Early (Premature?) Winter Snowpack and Season Water Conditions Outlook

Early (Premature?) Winter Snowpack and Season Water Conditions Outlook

What do they say about how many words a picture is worth? This is a view from in front of my driveway on December 20, 2018. What don’t you see? Snow, except up in the mountains.

dry yard in December in Montana
A view from my front yard illustrative of our nonexistent recent snow.

It is exceptionally rare for Livingston to lack complete snow cover this late into the winter. While October and November were cold and snowy, December has thus far been generally dry, warm, and windy. This has melted virtually all snow below about the 6000-foot level. Gardiner and points south got a little a couple nights ago, but it has now mostly melted, as well. Even Bridger Bowl, my ski hill near Bozeman, has only received a trace in the past week.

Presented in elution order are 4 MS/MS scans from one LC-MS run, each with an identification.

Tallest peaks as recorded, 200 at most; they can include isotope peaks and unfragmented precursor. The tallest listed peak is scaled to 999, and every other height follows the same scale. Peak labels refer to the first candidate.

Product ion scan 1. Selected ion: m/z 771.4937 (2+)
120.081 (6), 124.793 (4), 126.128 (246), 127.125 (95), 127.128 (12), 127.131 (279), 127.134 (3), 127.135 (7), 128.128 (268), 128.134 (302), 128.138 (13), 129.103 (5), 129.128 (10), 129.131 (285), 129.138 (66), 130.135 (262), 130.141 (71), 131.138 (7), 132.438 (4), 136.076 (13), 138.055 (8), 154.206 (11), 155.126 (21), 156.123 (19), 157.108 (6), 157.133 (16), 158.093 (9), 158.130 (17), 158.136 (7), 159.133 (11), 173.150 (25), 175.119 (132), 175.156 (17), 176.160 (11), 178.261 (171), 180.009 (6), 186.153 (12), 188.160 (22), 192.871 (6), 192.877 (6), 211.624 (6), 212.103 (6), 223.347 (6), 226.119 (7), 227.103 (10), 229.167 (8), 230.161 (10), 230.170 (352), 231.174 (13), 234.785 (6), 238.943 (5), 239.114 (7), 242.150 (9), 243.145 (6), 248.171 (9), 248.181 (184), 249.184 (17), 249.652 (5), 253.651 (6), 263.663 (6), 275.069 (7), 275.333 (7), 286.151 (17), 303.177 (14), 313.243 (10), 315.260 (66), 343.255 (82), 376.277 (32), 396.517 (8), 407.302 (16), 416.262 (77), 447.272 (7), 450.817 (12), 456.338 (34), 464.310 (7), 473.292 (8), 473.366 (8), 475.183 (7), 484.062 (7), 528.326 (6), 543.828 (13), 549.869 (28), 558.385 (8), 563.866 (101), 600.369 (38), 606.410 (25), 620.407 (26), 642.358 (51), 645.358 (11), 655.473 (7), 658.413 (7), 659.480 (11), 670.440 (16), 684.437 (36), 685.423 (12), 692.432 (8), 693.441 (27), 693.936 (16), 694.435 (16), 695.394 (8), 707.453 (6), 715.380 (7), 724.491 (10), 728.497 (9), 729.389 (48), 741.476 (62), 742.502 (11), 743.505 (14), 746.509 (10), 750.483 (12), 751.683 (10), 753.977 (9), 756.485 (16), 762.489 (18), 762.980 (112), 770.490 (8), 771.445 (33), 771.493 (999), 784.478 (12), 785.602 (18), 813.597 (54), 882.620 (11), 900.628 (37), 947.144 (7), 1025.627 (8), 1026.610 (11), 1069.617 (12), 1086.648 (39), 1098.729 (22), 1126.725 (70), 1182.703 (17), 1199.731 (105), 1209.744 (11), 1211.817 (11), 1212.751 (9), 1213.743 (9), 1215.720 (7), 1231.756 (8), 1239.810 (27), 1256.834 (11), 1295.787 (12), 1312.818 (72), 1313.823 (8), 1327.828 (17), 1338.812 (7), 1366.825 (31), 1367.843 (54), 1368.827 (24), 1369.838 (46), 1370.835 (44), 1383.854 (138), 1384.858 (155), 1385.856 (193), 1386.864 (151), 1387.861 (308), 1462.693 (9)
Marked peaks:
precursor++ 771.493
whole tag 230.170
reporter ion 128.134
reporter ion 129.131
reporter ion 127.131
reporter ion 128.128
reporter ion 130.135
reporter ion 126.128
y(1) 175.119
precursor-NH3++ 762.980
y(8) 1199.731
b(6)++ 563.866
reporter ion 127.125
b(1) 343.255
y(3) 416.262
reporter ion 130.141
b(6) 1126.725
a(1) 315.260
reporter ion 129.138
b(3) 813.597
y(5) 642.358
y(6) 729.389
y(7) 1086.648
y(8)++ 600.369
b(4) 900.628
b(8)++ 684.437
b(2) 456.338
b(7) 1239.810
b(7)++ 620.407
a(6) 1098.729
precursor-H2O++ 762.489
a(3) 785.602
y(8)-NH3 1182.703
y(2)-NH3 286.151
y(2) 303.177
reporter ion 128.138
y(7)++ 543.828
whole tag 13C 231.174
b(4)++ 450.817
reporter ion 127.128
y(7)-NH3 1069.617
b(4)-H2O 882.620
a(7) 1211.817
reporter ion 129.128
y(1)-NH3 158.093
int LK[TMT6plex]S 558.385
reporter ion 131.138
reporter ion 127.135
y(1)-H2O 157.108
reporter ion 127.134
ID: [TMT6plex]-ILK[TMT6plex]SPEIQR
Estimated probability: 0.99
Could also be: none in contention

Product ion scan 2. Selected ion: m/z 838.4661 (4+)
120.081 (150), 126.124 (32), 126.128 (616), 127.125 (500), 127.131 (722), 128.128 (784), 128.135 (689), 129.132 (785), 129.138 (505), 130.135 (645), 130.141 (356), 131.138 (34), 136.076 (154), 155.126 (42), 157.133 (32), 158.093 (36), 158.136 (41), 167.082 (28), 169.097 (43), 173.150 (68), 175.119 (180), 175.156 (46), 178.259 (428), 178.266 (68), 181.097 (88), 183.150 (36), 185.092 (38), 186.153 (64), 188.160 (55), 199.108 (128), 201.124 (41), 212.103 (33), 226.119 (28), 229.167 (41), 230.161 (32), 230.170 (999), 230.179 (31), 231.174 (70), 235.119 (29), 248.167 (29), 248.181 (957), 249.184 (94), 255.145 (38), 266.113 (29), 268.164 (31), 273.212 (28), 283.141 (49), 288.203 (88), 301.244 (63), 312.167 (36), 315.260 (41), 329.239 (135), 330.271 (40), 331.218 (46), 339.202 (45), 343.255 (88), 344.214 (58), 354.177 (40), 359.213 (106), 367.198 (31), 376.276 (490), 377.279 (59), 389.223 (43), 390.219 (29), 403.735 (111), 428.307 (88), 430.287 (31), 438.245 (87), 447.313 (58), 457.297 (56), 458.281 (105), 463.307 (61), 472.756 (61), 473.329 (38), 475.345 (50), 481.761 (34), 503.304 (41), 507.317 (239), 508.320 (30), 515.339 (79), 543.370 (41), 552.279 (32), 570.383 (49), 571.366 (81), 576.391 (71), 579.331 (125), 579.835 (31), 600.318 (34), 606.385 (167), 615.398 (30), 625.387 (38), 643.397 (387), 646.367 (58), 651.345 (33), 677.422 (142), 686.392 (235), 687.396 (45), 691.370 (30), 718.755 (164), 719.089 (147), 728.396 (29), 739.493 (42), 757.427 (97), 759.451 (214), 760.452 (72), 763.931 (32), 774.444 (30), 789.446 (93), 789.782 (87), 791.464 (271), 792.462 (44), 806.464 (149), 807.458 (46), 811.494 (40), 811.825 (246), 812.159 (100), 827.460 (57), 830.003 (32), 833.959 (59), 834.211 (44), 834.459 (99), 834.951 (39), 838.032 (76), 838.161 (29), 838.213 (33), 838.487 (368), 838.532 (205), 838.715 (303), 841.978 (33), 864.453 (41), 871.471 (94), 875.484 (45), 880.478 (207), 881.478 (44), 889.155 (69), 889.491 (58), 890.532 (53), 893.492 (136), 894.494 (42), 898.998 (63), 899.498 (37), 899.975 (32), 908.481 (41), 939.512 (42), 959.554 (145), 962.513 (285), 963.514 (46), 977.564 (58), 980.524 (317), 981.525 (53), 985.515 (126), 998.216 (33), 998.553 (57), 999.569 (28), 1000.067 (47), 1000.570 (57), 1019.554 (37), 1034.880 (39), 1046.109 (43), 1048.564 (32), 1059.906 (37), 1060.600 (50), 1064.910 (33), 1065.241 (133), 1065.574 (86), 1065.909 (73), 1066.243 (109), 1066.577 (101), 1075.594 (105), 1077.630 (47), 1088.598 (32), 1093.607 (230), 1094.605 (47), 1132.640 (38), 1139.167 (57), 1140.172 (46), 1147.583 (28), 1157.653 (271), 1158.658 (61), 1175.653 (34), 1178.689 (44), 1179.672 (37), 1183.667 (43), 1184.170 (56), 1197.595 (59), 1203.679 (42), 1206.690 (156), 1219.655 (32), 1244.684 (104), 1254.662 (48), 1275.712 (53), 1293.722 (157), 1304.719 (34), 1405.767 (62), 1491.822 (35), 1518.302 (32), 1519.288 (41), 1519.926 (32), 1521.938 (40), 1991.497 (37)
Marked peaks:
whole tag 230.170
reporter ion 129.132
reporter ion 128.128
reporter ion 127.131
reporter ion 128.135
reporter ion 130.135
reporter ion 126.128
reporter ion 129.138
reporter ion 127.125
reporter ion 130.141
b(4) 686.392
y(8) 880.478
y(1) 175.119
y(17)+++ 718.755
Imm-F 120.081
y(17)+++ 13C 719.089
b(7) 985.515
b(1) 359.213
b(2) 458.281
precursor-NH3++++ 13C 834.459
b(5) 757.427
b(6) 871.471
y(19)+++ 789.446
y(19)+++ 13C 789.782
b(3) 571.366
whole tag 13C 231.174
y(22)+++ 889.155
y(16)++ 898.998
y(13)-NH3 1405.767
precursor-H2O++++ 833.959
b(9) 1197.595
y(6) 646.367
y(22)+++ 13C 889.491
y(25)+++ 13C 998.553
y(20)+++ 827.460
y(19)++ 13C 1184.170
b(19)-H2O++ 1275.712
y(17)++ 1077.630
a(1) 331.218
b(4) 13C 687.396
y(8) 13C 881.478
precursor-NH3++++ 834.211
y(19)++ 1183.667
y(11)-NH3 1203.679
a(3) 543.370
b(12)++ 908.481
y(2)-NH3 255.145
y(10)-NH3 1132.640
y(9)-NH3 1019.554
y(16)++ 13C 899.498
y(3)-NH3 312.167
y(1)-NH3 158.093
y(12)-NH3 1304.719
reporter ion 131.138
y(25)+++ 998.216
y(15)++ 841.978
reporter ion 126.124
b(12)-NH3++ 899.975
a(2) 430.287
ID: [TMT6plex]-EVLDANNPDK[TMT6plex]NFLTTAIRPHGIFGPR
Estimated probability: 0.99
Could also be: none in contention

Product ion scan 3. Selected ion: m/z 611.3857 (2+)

In addition to the short-term (aka ‘weather’) conditions, medium-range outlooks through the winter of 2018-2019 and spring 2019 (aka edging into ‘climate’) suggest warmer than normal and normal to dry conditions as far as the eye can see. This is generally expected during El Nino winters, which we are in, and in a more general sense seems pretty common after a couple normal to wet years, with both 2016-2017 and 2017-2018 being cold and wet winters.

Yes, there will be snow, and probably a lot of it from time to time, but if conditions hold, we’re likely to be looking at an early and light spring melt followed by an early end to the spring melt (June 15-25 rather than July 1-10) and low water conditions during the core July through September 2019 fishing season. I’ll give much more detailed information on what this entails later in the winter and spring, but I wanted to make a quick post about where we stand right now. Stay tuned…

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